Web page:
Qualifications For Spinal Cord Implantation

Only qualified health professionals can determine who can or cannot undergo spinal cord stimulation treatment. A number of specialists will evaluate candidates to determine the viability of SCS treatment. This includes assessing physical health, clearing medication, and tracing the patient’s pain history. The evaluation will also help determine if the candidate’s goal of pain relief is in line with what SCS can deliver.

A team consisting of a neurosurgeon, physiatrist, or pain management specialist will review the candidate's previous treatments, therapies, and surgeries before making a final recommendation. A psychologist will assess the patient’s overall state to assess the probability of a successful outcome.

Typical candidates that receive SCS clearance usually have chronic pain, which surgery failed to correct. They are more likely to secure clearance to proceed with SCS if they experience any of the following conditions below:

  • When conservative therapies didn’t work.
  • The pain’s source is a condition that can be and should be corrected.
  • When additional surgery to reduce pain is not feasible due to bigger risks.
  • There are no existing cases of depression or substance addiction.
  • There are no medical conditions impeding SCS.
  • If the patient passed the SCS trial phase successfully.
Spinal implants
Depression or substance addiction will prevent candidates from proceeding with spinal cord stimulation treatment.

When Is Spinal Cord Implantation Not Recommended?

Conversely, medical experts do not recommend spinal cord stimulation treatments for patients with any or all the conditions below:

  • Currently dealing with an infection, especially at or near the site where the Implantable Pulse Generator will be inserted surgically.
  • When the patient is wearing a demand-type cardiac pacemaker.
  • Suffering from severe depression or other psychiatric conditions that might be adding to the pain.
  • Suffering from untreated bleeding disorders.
  • Presently dealing with drug addiction issues.

In cases of one or more of the red flags show up during assessment, the patient will be advised to seek SCS treatment at a later time when none of the conditions above remain.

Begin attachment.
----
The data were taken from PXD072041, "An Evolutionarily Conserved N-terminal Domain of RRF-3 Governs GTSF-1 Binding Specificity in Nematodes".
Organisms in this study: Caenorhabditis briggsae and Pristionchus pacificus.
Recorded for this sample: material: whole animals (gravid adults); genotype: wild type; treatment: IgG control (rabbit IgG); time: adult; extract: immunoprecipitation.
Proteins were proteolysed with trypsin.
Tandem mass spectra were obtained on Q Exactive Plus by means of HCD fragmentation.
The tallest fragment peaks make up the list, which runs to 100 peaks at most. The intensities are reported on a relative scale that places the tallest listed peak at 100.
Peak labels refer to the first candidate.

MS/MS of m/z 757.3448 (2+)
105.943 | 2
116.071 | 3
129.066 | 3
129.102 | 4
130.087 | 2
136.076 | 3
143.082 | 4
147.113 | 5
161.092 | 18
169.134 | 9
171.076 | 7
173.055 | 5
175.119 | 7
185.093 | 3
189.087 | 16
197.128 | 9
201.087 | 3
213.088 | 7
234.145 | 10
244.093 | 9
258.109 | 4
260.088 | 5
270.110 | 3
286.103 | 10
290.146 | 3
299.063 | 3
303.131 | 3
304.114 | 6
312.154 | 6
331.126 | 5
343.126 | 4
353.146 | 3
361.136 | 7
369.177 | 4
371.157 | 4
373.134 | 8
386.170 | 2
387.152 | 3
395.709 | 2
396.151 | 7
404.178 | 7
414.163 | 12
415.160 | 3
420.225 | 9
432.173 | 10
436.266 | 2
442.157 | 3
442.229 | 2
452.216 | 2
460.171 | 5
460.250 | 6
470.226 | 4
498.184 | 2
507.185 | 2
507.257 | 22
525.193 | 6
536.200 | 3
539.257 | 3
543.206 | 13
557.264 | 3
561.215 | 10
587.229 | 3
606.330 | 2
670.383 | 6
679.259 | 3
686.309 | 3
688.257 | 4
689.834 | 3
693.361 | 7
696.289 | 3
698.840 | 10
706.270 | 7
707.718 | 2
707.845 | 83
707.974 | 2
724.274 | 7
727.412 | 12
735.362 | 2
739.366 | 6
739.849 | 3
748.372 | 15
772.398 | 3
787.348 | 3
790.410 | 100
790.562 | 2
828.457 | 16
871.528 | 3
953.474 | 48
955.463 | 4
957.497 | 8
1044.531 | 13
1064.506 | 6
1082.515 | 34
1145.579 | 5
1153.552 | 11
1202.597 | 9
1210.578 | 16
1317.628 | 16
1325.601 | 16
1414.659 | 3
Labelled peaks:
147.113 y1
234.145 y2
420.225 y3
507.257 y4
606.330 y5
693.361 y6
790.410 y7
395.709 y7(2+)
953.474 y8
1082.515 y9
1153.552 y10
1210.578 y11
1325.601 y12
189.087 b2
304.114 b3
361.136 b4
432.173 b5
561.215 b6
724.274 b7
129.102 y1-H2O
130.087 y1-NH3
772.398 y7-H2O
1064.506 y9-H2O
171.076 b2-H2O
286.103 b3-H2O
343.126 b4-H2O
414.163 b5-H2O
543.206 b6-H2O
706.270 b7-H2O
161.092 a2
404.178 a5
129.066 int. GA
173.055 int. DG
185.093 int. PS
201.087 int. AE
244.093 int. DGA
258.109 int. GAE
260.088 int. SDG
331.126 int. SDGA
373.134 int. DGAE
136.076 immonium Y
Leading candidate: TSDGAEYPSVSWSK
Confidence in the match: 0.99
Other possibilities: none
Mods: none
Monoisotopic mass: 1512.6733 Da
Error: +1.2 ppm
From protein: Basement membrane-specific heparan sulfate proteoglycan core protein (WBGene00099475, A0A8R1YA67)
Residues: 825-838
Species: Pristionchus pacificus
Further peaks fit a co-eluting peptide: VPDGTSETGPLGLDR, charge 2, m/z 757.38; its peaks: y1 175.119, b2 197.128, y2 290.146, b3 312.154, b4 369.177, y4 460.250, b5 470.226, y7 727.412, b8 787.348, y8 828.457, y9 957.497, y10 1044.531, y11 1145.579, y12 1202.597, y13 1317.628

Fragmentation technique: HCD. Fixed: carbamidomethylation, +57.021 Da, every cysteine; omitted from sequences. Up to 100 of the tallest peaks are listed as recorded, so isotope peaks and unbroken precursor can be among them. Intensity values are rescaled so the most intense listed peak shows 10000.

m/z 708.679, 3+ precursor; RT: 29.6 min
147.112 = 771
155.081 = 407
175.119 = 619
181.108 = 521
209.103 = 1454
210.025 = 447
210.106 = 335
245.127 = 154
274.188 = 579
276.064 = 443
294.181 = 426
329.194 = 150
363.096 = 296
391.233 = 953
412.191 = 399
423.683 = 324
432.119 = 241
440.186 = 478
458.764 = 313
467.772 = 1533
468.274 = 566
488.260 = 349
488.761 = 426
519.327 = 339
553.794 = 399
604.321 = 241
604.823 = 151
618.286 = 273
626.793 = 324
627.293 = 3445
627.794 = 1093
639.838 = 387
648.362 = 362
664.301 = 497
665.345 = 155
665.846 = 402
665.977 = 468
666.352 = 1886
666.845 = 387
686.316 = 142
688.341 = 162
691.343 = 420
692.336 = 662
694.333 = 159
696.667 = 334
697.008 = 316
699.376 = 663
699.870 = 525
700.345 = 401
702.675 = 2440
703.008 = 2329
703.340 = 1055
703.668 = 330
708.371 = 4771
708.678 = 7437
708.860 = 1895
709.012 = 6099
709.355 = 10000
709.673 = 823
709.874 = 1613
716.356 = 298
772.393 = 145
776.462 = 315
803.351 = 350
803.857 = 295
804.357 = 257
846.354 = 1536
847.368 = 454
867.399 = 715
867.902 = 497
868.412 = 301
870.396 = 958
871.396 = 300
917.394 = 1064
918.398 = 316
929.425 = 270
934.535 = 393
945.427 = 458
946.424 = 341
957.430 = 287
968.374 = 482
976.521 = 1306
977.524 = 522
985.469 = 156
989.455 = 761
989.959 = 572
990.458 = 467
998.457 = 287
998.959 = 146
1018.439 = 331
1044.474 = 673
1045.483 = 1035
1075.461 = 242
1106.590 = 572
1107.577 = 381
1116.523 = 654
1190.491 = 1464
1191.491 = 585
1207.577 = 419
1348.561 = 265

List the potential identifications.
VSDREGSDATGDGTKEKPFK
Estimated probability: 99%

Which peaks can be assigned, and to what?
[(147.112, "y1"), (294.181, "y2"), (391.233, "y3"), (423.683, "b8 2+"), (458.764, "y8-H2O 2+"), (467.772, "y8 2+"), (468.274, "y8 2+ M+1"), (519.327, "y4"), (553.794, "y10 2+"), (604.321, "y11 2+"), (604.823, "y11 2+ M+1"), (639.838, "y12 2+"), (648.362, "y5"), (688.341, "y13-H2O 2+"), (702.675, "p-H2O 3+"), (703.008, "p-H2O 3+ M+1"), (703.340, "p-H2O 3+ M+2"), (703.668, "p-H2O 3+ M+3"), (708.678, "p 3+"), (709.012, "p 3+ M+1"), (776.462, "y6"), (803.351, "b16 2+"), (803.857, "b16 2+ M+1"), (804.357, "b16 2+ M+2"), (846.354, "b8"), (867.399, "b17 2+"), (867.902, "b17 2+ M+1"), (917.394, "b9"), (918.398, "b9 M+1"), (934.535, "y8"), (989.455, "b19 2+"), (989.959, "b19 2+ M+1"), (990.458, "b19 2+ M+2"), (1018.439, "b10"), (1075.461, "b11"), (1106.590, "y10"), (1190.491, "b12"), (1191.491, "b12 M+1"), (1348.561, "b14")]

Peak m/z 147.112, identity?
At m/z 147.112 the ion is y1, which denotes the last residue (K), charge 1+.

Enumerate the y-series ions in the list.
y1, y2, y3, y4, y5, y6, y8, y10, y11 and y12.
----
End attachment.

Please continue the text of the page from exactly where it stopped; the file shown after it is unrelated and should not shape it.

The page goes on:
Spinal Cord Stimulator Devices

Advances in modern technology benefited the evolution of spinal cord stimulators. While all models operate under the same principle, some functions such as pulse delivery method, control, power supply, and charging are different.

Types of Spinal Cord Stimulator Devices

Currently, there are three major types of spinal cord stimulators available in the market today. They differ in the type and location of the battery used.

1. Conventional Implantable Pulse Generator (IPG)

With this model, the battery is installed in the spine along with the IPG. If the battery runs out of power, surgery is needed to take the old battery and replace it with a new one. Batteries for this model usually last between two to three years. The conventional IPG is recommended for patients with localized pain. Given the concentration of pain in a single area, less power is needed to provide pain relief.

2. Rechargeable Implantable Pulse Generator

This is the same as the conventional IPG model above, except that it uses rechargeable batteries. Charging the battery does not require removing the battery via surgery. Instead, the charger is placed in proximity of the battery and left in place until charging is complete. The rechargeable IPG is a better choice for patients with pain found in a large area or more than one location. While this model consumes more energy, the convenient recharging system helps ensure that power is always available.

3. Radiofrequency Stimulator

This SCS is an older version and has a power source located outside the body. While it does offer easier access to the power supply, this type of SCS is rarely used today due to its less efficient technology. However, patients with localized pain, and those who prefer fewer objects installed in their bodies, would understandably choose this option.

Components of an SCS

Whether conventional IPG, rechargeable IPG or radiofrequency stimulator, the SCS system consist of the following components:

  • Leads. The typical SCS system consists of electrodes, which are also called leads, placed in the epidural space around the spinal cord. This is the area between the membrane (dura mater) and the vertebral wall that contains fat and small blood vessels. The epidural space is located just outside the dural sac, which surrounds the nerve roots and is filled with cerebrospinal fluid.
  • Implantable Pulse Generator. The other end of the electrodes is connected to an implantable pulse generator (IPG), which controls pulses' discharge to the leads. Traditional spinal cord stimulators replace the sensation of pain with light tingling, called paresthesia.
  • Remote Control. Modern SCS systems also feature an external remote control that can help power on or power off the IPG during situations or places that aren’t suitable for SCS (such as near metal detectors or areas with strong electromagnetic fields).
  • Battery Charger. In more advanced systems that feature rechargeable batteries, a charger also comes with the SCS package. With batteries in the IPG located under the skin, the charger works in close proximity. The patient places the charger on the skin where the IPG is located under.

Implantable Pulse Generators

Implantable Pulse Generators allow patients to control the strength of electricity sent to the spine. Some conditions require a stronger pulse, while some patients prefer a gentler, lower setting.

IPGs usually have the following feature settings:

  • Frequency. Frequency determines the number of times stimulation is delivered per second. The fewer the pulses per second, the lesser the sensation is felt. Conversely, too many pulses can be overwhelming.